WESLANDIA honors the misfits and the creators among us.
Enter the witty, intriguing world of Weslandia Now that school is over, Wesley needs a summer project. He's learned that each civilization needs a staple food crop, so he decides to sow a garden and start his own - civilization, that is. He turns over a plot of earth, and plants begin to grow. They soon tower above him and bear a curious-looking fruit. As Wesley experiments, he finds that the plant will provide food, clothing, shelter, and even recreation. It isn t long before his neighbors and classmates develop more than an idle curiosity about Wesley - and exactly how he is spending his summer vacation.
About the Author
Paul Fleischman grew up in Santa Monica, California in a house with a printing press, a grand piano, a shortwave radio, and his father children s author Sid Fleischman. Playing recorder in early music consorts led to his books of verbal duets I Am Phoenix, Joyful Noise (winner of the 1989 Newbery Medal), and Big Talk. His novels built from monologues include Bull Run, a 16-character account of the Civil War's first battle, and Seedfolks the chronicle of the first year of a Cleveland community garden. His interest in theater inspired his young adult novels Mind's Eye, Seek, and Breakout, all of which revolve around the spoken word. His historical fiction includes Saturnalia and The Borning Room. He's written nonfiction and picture books as well, including Time Train, Weslandia, and Sidewalk Circus.Alongside the Newbery Medal, he's won a Newbery Honor Book, the Scott O Dell Award for Historical Fiction, the PEN West Literary Award, the California Young Reader Medal, and most recently was a finalist for the 2003 National Book Award. He makes his home in the village of Aromas, California.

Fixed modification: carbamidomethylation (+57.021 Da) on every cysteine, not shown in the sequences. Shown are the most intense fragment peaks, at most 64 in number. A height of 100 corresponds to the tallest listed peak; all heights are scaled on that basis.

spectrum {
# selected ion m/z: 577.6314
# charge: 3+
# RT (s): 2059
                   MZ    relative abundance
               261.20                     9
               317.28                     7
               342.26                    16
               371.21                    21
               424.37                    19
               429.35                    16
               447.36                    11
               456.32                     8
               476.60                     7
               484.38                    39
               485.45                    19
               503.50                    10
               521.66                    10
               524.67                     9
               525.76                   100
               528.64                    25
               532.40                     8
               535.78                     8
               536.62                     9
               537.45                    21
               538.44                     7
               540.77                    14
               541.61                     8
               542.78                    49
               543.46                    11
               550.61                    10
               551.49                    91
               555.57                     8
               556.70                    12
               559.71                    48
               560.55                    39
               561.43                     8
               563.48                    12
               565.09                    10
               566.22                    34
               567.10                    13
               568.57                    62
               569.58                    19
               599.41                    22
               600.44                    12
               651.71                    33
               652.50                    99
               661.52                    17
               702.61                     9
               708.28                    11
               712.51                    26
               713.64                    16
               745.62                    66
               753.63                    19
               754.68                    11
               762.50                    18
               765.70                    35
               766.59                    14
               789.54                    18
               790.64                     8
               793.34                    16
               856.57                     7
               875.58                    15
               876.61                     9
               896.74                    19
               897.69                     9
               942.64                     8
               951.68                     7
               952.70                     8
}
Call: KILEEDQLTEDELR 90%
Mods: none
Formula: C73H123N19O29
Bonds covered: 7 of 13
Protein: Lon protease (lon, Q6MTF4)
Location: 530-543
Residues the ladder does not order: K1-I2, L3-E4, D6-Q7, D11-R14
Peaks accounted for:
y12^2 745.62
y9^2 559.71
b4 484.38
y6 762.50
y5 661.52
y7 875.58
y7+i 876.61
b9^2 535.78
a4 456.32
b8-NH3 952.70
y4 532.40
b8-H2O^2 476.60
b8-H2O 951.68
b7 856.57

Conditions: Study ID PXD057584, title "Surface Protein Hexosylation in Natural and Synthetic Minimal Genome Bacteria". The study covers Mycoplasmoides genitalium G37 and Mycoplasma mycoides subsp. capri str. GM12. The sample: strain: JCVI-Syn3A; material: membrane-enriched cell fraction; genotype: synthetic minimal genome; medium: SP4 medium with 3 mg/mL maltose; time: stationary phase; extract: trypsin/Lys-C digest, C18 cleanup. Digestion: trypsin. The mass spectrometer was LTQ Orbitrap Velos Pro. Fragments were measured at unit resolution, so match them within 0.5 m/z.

Kevin Hawkes has illustrated more than forty books for children, included the "New York Times" bestseller "The Library Lion", "Weslandia", Michael Ian Black's "A Pig Parade Is a Terrible Idea", and "Santa in Cincinatti". He lives in Southern Maine, where he can be found wandering aimlessly in his garden, unless forced indoors, where he creates imaginary landscapes with cobalt blue skies.